The Other Napoleon Dynamite

The return of Napoleon Dynamite in cartoon form affords the chance for creator Jared Hess to come clear about the origin of the name – used by Elvis Costello 20 years before it appeared in his 2006 film.

When I asked Hess about it last week at the TV Critics Press tour, he said it was all a coincidence.

“A total coincidence,” he said. “I was a Mormon missionary in Chicago, and I met a dude on the street and he was like, ‘Oh, you guys are called elders. You’ve got the same name. What’s an elder?” And I was like, ‘Oh, you know, it’s a title we have and we’re missionaries.’ And I was like, ‘What’s your name?’ And he was like, ‘My name is Napoleon Dynamite.’

“And I was like, whoa,” Hess said. “And I wrote down the name. Where he got the name from, that’s where I got the name from. Where he got it from, I have no idea. It could very well have been the Elvis Costello thing. But the first time I heard it was from this old Italian guy in Cicero.”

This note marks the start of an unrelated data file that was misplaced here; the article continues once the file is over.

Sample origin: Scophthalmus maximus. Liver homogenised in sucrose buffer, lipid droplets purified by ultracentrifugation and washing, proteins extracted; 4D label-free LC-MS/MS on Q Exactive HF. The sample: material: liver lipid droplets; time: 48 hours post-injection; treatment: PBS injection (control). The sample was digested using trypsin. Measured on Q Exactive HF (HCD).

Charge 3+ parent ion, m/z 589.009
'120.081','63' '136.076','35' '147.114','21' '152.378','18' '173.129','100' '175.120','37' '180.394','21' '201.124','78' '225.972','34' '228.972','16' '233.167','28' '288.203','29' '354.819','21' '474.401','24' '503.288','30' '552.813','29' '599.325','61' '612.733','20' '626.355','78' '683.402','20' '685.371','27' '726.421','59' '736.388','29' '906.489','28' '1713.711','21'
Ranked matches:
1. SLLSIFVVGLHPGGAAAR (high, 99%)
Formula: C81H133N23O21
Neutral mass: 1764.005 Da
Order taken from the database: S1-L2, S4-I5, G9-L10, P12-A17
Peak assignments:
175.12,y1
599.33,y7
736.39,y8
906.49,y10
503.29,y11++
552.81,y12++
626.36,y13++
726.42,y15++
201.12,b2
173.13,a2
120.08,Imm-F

Mike Scully, an executive producer on the new cartoon version of “Napoleon Dynamite” notes that Hess must have been “about seven” when Elvis Costello used it in 1986 on the “Blood & Chocolate.” It had earlier appeared on a Costello B-side in 1982.

Hess said he has never discussed the name origin with Costello, who has maintained that he was the origin of the name either directly or indirectly.

“I think he’s talked about it before,” Hess said. “I think he thinks that I’m lying. So if I can clear the air, Elvis,” he went on, addressing himself to the rock star, “I’m not lying. Heard it on my mission, so you should talk to the Italian guy who told me.”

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